Behind Bulldogs’ adorable wrinkles are a share of health problems. Due to years of selective breeding, many Bulldogs have become dangerously unhealthy. Irresponsible breeders also sacrifice the health of the canines they produce for the sake of quantity. This makes aspiring owners wonder: do English Bulldogs have health issues? In this post, I will discuss this aspect and what you can do to avoid an unhealthy pup.
Take note that as various clubs and organizations rally for safe breeding, many Bulldogs can be produced with the least health problems. With that, Bulldogs aren’t a lost cause as long as you find the right breeder.
The problem with selective breeding
Many dog breeds have been victims of selective breeding, but Bulldogs seem to bear the most brunt. During the 17th century, Bulldogs were bred for bullbaiting. It’s a cruel sport that involves tethering the Bulldog to the ground as it tries to approach or bite the bull. In the process, many Bulldogs have died in this harsh sport.
For Bulldogs to compete in bull baiting, they need to have a muscular and short physique. The pooch has to be short because it needs to flatten itself close to the ground as it creeps toward the bull. It’s one of the reasons why Bulldogs have short legs, which are prone to orthopedic problems.
Selective breeding also resulted in a slew of other health problems in dogs, which I discussed below.
Do English Bulldogs have health issues?
Bulldogs are notorious for their health problems. For one, their anatomy isn’t the most ideal for a canine. So if you’re planning to get this breed, it’s crucial to consider these health issues first:
English Bulldogs are widely known for their breathing problems. As a brachycephalic breed, this dog is prone to the following breathing problems:
- Elongated soft palate. Dogs have a soft palate at the back of their throats, which is basically a flap of tissue. When this palate becomes abnormally long, it will start to block the airway of the dog. Also, it will cause choking while the Bulldog is eating. In worst cases, the Bulldog can pass out due to lack of air.
- Stenotic nares. The nares or nostrils of a Bulldog can become extremely tight or pinched, which prevents air from passing through while breathing. This can be fixed through surgery by trimming the nares, so it won’t get in the way as your dog breathes.
- Hypoplastic trachea. Bulldogs tend to suffer from hypoplastic trachea or an abnormal growth in the windpipe’s cartilage rings. This will cause shortness of breath, wheezing, and gurgling noises. However, surgery doesn’t do much in fixing this problem, so pet owners can only manage the condition.
- Non-cardiogenic pulmonary edema. Also known as ARDS or Acute Respiratory Distress Syndrome, this condition can be life-threatening to Bulldogs. This occurs when the alveolar-capillary barrier of the dog’s body increases its permeability.
Bulldog owners know how sensitive these canines’ skin can be. And since they have short fur, Bulldogs are susceptible to various skin infections and irritations. Here are some that are commonly observed on this breed:
- Severe itching. This is fairly common among Bulldogs and can be triggered by various factors. Food allergy is one of the culprits as well as environmental irritants. If not addressed right away, severe itching will lead to excessive licking, scratching, and chewing. In no time, your Bulldog will be suffering from a full-on skin infection.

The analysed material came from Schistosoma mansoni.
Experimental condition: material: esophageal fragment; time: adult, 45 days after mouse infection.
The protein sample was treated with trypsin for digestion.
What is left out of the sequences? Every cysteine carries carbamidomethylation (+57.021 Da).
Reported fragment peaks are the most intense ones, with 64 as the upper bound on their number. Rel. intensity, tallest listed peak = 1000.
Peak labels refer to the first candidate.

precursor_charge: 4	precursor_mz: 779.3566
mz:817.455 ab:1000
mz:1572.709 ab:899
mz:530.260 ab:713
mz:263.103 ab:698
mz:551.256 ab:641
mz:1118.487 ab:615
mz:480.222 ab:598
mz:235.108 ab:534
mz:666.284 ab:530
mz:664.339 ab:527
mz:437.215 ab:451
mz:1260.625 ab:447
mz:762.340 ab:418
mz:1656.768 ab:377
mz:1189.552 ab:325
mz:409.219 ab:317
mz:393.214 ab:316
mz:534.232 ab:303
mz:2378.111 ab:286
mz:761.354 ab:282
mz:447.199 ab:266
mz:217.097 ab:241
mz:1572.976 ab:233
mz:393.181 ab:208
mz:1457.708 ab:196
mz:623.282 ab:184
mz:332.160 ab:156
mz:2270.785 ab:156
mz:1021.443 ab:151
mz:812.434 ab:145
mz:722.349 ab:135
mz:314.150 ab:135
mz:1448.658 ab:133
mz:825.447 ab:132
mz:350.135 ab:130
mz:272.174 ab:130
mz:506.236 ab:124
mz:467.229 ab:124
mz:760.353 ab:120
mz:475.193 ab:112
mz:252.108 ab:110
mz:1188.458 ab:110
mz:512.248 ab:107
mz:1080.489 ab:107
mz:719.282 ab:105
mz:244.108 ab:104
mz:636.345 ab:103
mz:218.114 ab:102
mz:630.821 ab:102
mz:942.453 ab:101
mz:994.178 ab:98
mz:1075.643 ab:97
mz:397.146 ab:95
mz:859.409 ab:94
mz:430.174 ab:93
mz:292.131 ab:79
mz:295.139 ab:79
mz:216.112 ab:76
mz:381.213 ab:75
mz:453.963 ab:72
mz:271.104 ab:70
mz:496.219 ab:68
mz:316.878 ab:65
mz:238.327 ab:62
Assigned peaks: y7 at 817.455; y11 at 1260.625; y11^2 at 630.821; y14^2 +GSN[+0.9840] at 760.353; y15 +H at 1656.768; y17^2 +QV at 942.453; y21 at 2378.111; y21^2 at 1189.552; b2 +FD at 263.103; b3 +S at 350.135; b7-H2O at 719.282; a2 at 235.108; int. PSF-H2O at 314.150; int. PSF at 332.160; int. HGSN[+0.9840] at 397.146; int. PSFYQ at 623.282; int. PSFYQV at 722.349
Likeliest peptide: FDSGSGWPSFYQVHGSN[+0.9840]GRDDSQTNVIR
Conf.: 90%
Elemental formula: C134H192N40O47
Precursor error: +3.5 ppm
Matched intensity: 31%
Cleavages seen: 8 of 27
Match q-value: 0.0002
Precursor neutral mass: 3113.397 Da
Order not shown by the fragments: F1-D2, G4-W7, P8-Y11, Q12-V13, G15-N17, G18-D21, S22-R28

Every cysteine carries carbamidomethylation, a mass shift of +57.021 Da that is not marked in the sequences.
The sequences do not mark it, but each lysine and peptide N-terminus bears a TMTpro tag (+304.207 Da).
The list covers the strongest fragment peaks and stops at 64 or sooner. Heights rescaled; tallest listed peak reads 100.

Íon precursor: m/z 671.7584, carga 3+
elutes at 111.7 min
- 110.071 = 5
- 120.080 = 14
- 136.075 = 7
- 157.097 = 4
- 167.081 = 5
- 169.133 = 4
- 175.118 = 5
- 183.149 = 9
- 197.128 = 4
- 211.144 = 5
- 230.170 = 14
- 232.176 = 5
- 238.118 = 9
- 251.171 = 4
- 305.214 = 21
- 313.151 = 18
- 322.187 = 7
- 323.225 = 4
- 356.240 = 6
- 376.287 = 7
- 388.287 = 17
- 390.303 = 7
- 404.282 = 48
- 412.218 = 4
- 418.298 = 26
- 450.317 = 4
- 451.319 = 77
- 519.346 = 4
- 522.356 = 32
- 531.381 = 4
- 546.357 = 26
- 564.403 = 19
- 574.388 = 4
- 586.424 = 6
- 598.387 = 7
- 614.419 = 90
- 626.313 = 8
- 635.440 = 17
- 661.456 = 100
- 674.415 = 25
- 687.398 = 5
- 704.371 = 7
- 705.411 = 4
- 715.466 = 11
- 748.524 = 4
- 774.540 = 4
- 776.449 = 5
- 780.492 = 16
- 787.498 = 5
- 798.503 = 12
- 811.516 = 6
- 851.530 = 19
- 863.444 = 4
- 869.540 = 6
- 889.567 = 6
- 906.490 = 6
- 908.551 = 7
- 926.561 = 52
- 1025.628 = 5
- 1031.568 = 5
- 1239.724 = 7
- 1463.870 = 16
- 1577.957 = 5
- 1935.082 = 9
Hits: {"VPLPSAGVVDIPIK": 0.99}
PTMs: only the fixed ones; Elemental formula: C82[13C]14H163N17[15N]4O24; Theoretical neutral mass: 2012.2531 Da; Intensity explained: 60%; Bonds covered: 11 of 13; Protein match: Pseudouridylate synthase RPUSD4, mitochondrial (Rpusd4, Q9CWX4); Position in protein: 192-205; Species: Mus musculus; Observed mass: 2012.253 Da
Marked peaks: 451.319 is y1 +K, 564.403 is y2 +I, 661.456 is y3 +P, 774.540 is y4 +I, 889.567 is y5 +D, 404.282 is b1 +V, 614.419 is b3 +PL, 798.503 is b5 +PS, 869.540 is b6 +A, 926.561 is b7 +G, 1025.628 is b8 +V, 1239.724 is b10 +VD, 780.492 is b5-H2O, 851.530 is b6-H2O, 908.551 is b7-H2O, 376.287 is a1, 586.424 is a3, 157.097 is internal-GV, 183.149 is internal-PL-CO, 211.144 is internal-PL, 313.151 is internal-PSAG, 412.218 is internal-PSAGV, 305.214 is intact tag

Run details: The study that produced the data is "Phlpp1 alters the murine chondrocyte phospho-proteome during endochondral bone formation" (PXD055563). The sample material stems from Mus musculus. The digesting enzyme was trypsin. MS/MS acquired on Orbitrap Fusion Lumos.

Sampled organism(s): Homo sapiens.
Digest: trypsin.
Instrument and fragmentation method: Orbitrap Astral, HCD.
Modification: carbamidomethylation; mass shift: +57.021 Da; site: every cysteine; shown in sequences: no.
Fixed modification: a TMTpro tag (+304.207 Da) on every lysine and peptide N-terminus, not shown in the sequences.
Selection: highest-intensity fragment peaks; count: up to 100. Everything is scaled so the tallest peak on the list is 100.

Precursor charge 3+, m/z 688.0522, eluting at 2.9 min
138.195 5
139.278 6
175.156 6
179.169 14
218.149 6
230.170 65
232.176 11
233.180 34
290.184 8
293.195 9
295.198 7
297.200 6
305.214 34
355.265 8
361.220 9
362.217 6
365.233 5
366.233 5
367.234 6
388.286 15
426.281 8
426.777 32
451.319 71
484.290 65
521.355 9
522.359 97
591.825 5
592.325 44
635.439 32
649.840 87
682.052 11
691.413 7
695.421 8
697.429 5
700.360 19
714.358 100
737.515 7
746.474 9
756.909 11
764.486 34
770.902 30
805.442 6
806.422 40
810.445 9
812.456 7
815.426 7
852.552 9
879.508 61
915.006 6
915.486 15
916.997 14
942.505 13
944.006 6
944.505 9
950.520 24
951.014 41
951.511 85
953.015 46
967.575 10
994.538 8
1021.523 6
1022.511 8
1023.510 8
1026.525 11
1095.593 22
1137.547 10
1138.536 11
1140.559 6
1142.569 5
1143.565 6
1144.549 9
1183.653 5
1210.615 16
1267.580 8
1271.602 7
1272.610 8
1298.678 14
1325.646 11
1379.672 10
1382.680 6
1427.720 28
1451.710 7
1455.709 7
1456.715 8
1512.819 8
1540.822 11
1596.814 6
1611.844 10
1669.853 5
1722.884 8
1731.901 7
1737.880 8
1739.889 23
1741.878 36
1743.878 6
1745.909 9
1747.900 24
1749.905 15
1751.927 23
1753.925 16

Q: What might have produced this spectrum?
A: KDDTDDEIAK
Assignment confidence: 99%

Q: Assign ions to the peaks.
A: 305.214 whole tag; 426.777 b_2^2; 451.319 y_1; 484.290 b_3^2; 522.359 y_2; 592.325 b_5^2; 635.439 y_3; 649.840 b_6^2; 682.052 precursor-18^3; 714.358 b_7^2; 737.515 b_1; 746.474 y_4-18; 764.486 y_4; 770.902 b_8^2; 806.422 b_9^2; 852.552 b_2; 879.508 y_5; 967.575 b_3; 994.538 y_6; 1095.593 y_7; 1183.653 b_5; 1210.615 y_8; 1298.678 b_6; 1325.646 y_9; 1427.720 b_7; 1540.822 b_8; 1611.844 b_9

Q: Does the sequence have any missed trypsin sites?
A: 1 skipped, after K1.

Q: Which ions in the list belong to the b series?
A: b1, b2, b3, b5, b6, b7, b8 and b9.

- Hair loss. All dogs can suffer from some type of hair loss, but Bulldogs are at a higher risk. Hair loss or alopecia in Bulldogs can be seasonal (flank alopecia), environmental, or diet-related. Losing fur can also be a secondary condition to a more serious health problem.
- Acne and impetigo. English Bulldogs are prone to acne, particularly in the chin area. Also, acne may actually be impetigo, which are pus-filled pustules. Both require medicated baths to reduce the itch and inflammation.
🐶Issues with temperature regulation
Flat-nosed canines like Bulldogs have poor tolerance toward extreme temperatures. Exposure to excessive heat will lead to overheating, which can be life-threatening if not addressed right away.
Here are the signs that your Bulldog is starting to overheat:
- Excessive panting and drooling
- Weird throat noises
- Discolored tongue
- Restlessness or weakness
- Foaming in the mouth
- Loss of consciousness
This is the reason why English Bulldogs must be raised as indoor dogs. Also, you should never force a Bulldog to walk outdoors in the middle of a hot day. Instead, you should keep them in an air-conditioned room.
If you notice your Bulldog exhibiting these symptoms, you should help it cool down immediately. You should bring the dog to a well-ventilated area and give it small amounts of cool water to drink. Once your dog has been hydrated and its panting has slowed down, you should rush it to the vet next.
Still, you shouldn’t overdo the cooling process as Bulldogs can also suffer from cold shock. Keeping the temperature comfortable is crucial for this breed.
English Bulldogs also suffer from eye problems, especially as it grows older. While some of these eye problems aren’t life-threatening, they can still cause excessive discomfort among Bulldogs. Here are some of the most common eye problems reported on this breed:
- Cherry eye. Cherry eye occurs when the third eyelid of a dog enlarges and bulges outside. It then creates a pinkish growth at the corner of the dog’s eye resembling a cherry. In some cases, cherry eye can be pushed back or corrected through surgery.
- Dry eye. Bulldogs are also prone to dry eyes as the aqueous fluid in their peepers dries out. It will cause eye irritations and even infections if not treated right away. And since the natural fluids in the eyes are dry, there’s no why for the Bulldog to naturally clear contaminants that may get into their eyeballs.
- Entropion. This condition causes the Bulldog’s upper eyelids to roll inward. In turn, the canine’s eyelashes will scrape its eyeball and cause excruciating pain. It’s often a genetic problem and if not treated right away, entropion can lead to blindness.